4.07: “Starship Down”

Synopsis: A Dominion attack damages the Defiant, leaving crew members separated and trying to survive across the ship.

I always enjoy this episode a lot more than I expect to, and yet somehow I always completely forget what it’s about and don’t go “oh, cool, it’s the one where XYZ” until XYZ actually happens. It’s a fairly decent bottle episode, in the same vein as my eternal favorite, “Civil Defense“, or The Next Generation‘s “Disaster”, with a couple of standout scenes/character pairings. Not a particular favorite of mine, but it’s still pretty enjoyable while I’m watching it.

(Speaking of “Disaster”, Memory Alpha notes that in that one, Riker assumes that everyone on the bridge is probably dead, while O’Brien is one of the few people on the bridge who survives, while in this one, O’Brien’s down in engineering and is the one assuming that everyone on the bridge is dead. Which really suggests that Starfleet needs better bridge design, frankly. And/or, as I have mentioned before, that Starfleet ships really need some damn SEATBELTS.)

The standout senes, for me, are primarily the Quark-Hanok and Kira-Sisko stories, with the Worf-O’Brien-Engineers and Dax-Bashir ones landing pretty solidly in the realm of Okay, I Guess. Let’s look more closely!

The good

Apparently James Cromwell and Armin Shimerman went back a ways, and were delighted to be able to work together here. I’m sorry we don’t see more of Hanok now and then, because he and Quark are really fun together — there are very few actors who can make “this isn’t actually very funny but we can’t take the tension and it’s either laugh hysterically or freak out” laughter actually seem believable, but they really do, and it’s great.

(Also, the first scene, with Sisko as the mediator, has some major parent-teacher conference vibes.)

I also really love the Sisko-Kira scenes — one of the things I genuinely love about the first season, which I otherwise find a bit middling, is the development of their relationship; I miss one-on-one interactions between the two of them. The hints here that it’s not an accident that they haven’t spent much time one-on-one, that neither of them is really sure how to deal with his status in her religion, are interesting.

Also interesting is the fact that Kira — who’s typically not one to hide her feelings or put a lot of work into being diplomatic — hasn’t pushed the issue. I’ve noted before that as someone who is fairly religious, I really appreciate that Kira is as well, that she’s not shown as foolish or fanatical for her faith and her religious practice. It makes sense to me that in one of the few areaa — perhaps the only area — that’s been such a source of strength and comfort for her — her religion — her typical confidence and bravado might falter.

(I notice that while we never get explicit confirmation of Kira’s suspicions that Sisko scheduled these negotiations specifically to avoind having to get involved in the Ha’mara festival, we never get an explicit denial, either; Dax, at least, doesn’t seem shocked by the possibility, but Kira never actually asks Sisko directly.)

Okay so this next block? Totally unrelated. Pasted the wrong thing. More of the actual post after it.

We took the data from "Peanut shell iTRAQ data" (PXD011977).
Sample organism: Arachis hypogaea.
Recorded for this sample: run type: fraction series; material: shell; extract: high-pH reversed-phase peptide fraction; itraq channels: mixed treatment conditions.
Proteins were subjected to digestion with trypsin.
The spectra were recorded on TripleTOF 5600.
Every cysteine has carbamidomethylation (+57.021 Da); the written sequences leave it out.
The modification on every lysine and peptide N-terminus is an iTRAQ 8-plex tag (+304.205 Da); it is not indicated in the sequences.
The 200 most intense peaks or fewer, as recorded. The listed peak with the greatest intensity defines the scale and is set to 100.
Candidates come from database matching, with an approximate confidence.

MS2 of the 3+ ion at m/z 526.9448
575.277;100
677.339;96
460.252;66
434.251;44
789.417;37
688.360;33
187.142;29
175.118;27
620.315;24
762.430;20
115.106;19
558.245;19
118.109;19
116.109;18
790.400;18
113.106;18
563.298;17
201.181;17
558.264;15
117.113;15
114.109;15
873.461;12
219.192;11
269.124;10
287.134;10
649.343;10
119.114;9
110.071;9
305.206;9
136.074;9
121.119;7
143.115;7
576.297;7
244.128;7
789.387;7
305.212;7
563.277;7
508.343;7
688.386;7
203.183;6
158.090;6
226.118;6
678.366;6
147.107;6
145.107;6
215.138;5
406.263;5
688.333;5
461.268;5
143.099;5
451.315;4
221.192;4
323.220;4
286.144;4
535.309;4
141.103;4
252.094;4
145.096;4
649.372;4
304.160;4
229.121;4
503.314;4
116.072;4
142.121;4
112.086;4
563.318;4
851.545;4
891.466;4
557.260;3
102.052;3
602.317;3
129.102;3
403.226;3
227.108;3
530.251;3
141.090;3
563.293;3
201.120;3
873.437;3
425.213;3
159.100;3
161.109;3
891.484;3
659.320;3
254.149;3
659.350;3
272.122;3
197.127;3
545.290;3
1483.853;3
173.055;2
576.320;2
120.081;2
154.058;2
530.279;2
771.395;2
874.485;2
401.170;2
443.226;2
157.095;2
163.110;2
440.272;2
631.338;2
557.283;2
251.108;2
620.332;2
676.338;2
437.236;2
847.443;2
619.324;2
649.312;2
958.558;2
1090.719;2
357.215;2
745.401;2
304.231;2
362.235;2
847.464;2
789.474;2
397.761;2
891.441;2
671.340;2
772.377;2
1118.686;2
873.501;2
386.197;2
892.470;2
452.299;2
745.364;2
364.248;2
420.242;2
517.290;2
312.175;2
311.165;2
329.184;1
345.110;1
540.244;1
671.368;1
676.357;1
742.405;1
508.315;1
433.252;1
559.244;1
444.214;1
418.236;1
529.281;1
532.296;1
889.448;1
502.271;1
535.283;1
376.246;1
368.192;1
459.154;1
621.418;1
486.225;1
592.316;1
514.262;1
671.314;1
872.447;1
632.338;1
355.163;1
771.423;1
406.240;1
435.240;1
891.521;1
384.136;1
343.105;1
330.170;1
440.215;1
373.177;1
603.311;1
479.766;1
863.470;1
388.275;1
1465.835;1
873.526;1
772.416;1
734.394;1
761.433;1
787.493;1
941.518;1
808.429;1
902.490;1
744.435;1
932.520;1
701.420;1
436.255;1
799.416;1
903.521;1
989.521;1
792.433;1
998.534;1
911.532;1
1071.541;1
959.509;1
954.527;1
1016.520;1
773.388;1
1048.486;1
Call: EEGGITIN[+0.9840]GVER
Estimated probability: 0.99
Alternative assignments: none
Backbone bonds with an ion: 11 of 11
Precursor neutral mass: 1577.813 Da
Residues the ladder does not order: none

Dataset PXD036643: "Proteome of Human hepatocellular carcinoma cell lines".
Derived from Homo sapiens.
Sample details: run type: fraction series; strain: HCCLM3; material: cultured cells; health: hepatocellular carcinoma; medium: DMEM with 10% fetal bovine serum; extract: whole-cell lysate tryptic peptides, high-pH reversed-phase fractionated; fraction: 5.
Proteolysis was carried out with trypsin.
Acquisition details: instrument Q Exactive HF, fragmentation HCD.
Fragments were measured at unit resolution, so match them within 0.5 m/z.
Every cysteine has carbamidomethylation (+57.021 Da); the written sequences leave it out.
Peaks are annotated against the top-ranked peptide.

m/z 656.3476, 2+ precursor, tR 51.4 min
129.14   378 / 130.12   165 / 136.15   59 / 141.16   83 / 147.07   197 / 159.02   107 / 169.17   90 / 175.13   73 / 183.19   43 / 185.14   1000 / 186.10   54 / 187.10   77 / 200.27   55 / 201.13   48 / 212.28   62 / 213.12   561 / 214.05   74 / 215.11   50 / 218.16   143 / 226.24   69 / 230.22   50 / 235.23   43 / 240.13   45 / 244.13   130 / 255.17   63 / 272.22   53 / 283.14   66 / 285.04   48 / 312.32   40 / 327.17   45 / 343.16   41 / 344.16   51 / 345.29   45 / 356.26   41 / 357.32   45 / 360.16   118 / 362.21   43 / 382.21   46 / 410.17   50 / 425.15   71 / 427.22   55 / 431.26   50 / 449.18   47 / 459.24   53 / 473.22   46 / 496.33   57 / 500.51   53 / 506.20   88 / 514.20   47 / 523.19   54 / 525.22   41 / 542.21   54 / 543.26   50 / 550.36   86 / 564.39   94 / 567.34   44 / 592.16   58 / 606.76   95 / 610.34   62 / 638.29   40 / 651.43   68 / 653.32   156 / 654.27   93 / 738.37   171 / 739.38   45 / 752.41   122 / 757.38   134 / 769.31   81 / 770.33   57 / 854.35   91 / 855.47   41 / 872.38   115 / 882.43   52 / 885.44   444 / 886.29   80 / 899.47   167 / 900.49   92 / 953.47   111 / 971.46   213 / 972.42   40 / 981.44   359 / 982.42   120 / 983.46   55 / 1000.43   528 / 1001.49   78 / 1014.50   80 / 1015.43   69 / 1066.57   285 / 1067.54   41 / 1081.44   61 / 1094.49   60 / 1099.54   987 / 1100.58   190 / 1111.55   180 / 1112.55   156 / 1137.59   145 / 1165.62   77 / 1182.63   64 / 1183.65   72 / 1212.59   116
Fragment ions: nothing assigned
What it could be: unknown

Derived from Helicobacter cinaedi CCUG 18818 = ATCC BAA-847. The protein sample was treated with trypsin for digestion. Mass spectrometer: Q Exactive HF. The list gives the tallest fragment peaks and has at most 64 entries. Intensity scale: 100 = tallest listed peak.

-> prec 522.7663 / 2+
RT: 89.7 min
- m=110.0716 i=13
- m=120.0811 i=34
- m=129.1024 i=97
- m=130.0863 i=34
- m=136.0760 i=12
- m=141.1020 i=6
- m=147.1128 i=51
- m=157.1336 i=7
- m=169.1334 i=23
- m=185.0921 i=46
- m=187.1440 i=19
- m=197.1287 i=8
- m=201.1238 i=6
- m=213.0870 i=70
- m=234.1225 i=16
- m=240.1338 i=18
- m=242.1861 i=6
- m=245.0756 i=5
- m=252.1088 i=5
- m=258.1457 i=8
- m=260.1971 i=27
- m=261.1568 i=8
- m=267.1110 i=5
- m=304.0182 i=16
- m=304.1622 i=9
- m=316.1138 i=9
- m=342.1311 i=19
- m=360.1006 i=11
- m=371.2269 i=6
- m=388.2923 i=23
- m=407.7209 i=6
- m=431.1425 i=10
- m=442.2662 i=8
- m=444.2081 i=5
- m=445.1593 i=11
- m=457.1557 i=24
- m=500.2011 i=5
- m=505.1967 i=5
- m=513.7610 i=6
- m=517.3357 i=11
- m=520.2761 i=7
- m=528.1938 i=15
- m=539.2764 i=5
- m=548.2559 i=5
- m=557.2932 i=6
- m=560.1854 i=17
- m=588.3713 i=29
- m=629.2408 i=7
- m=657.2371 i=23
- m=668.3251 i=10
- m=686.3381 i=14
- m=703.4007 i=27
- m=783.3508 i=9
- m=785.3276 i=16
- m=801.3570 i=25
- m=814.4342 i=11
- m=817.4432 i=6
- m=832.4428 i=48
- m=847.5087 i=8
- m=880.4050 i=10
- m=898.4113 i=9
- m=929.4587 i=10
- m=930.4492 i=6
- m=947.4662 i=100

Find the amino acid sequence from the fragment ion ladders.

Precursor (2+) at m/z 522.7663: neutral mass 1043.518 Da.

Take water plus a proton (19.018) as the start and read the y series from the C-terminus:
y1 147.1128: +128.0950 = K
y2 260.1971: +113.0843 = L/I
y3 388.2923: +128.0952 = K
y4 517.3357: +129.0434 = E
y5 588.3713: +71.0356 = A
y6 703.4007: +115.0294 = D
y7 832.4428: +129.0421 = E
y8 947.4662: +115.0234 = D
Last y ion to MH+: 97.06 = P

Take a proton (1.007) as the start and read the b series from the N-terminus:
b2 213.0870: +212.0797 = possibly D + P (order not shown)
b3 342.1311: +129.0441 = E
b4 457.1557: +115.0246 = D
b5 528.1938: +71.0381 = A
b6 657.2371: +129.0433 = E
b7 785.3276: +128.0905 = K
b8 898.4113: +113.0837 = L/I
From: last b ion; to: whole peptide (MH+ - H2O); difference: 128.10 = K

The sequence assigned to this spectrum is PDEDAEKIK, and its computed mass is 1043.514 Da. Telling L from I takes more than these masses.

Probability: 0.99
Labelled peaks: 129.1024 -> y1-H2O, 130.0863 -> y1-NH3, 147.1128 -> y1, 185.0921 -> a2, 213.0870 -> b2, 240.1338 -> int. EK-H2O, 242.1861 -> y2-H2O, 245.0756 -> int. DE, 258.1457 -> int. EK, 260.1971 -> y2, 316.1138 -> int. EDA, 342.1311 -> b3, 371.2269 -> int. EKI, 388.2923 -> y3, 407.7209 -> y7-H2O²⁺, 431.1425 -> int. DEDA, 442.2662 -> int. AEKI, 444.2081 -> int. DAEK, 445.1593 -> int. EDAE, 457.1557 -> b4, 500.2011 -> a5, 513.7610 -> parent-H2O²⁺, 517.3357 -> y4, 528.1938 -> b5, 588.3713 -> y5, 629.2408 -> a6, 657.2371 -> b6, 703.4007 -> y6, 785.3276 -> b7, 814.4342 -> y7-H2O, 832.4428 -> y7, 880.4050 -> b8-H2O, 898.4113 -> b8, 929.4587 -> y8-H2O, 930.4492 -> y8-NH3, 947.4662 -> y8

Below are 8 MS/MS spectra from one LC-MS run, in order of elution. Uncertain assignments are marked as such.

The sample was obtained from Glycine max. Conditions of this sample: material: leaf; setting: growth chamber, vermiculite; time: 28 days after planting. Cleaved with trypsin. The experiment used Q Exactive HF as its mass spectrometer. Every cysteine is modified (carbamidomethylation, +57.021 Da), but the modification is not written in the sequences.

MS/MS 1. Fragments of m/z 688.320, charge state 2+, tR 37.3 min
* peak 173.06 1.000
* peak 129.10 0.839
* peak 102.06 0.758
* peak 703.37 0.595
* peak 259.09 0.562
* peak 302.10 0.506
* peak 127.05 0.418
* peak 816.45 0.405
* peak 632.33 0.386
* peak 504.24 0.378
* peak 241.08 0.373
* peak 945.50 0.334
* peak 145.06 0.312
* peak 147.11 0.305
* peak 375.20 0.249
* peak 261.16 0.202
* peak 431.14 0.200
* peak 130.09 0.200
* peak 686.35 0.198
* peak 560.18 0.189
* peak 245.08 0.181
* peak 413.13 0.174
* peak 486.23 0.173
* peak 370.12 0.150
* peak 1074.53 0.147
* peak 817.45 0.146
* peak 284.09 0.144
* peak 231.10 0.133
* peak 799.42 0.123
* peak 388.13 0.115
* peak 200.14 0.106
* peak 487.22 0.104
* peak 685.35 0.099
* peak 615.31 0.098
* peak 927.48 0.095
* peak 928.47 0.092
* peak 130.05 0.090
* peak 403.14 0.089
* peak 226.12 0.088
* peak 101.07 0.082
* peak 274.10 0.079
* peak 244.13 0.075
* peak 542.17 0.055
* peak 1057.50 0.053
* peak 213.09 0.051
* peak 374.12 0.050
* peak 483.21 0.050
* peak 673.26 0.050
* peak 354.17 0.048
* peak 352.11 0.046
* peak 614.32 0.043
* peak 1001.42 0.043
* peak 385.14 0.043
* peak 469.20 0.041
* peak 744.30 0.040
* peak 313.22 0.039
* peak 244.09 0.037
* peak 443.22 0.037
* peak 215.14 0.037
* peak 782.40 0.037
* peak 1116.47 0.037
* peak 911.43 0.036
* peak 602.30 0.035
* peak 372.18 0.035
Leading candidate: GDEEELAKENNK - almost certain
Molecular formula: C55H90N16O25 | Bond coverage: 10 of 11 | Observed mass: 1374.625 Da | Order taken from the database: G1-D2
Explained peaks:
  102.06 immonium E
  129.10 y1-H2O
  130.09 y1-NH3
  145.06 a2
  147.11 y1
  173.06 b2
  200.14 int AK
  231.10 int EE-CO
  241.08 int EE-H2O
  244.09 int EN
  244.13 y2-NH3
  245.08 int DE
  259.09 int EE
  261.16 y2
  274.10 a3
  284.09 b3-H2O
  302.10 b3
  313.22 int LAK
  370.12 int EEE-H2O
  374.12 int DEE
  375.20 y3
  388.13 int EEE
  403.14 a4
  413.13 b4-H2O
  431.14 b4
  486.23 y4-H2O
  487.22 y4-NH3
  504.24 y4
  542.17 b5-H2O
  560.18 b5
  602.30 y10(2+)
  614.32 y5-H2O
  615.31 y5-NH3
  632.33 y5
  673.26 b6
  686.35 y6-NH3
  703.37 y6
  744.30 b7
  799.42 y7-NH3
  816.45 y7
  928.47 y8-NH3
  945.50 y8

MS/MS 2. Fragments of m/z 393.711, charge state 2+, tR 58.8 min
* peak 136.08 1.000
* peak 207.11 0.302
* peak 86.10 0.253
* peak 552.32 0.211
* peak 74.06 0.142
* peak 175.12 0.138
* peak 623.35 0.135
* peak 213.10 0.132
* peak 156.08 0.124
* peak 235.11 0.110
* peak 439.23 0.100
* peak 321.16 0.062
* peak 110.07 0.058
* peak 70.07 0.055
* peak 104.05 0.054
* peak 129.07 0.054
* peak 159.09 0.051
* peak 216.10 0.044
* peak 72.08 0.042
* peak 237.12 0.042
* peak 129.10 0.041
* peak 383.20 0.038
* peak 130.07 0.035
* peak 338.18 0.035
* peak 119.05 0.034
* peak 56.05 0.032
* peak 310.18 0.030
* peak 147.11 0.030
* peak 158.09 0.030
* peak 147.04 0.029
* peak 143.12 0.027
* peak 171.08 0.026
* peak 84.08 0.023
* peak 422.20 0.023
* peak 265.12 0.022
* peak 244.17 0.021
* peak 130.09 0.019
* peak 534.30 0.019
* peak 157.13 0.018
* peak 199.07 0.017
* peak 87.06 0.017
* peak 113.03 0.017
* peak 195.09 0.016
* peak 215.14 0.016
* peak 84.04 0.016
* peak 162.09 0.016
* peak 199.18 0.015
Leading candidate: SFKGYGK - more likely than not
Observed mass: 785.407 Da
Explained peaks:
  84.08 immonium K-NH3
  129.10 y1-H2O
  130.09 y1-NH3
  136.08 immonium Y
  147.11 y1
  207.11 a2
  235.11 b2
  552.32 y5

The okay

As for the Jadzia-Julian story, I actually liked the way it started off, and then…sigh. A direct excerpt from my notes as I was watching the episode:

Look how Julian’s grown! He and Jadzia are huddling for warmth and he isn’t making it weird!

Oh. Never mind.

I really could’ve done without Jadzia admitting that a little part of her kind of enjoyed Julian’s attention in the first couple of seasons. In my head, she mostly just said it to make him feel a bit less embarrassed now that he’s chilled out and they’ve become friends, but I’m also fully aware that’s not actually what they were going for (even if it was, I still wouldn’t love it, but I’d hate it a bit less). Just…ughhhhhhhh, to reward him with that is so gross, and undercuts what I liked about the scene up to that point, where she flat-out tells him that he came on way too strong.

The Worf-O’Brien stuff was…fine? I am enjoying that Worf is still settling in — this is a reminder that he’s not only adjusting to a new environment, but a new role, as well. There just isn’t really as much to hold my interest compared to the Sisko-Kira and Quark-Hanok scenes.

I also really like that O’Brien seems to be the person Worf has actually spent time with, socially, so far. It feels very real, emotionally — they’re such different people I wouldn’t really expect them to socialize generally, but as Worf struggles with fitting in on the station and in his new role, it makes a lot of sense that he’d tend to gravitate toward someone he knows from the Enterprise. It’s nice that O’Brien seems to recognize this, as well. Neither of these two is my favorite character, but I like them both, and it’s just something I enjoy.

A few other notes

One little detail I love: after ordering the deck sealed off — a move which, as far as he knows, has resulted in saving the rest of the ship at the cost of Dax’s life — Sisko becomes more controlled and quiet than ever. Brooks does a really great job here of showing how he’s forcing himself to compartmentalize, to put aside, for the moment, the fact that he had to give an order that resulted in the death of one of his oldest and closest friends. It’s just a really fantastic bit of work on Brooks’s part.

A few additional things:

  • Michael Dorn’s wigs are so much better on DS9 than they are at pretty much any point on TNG.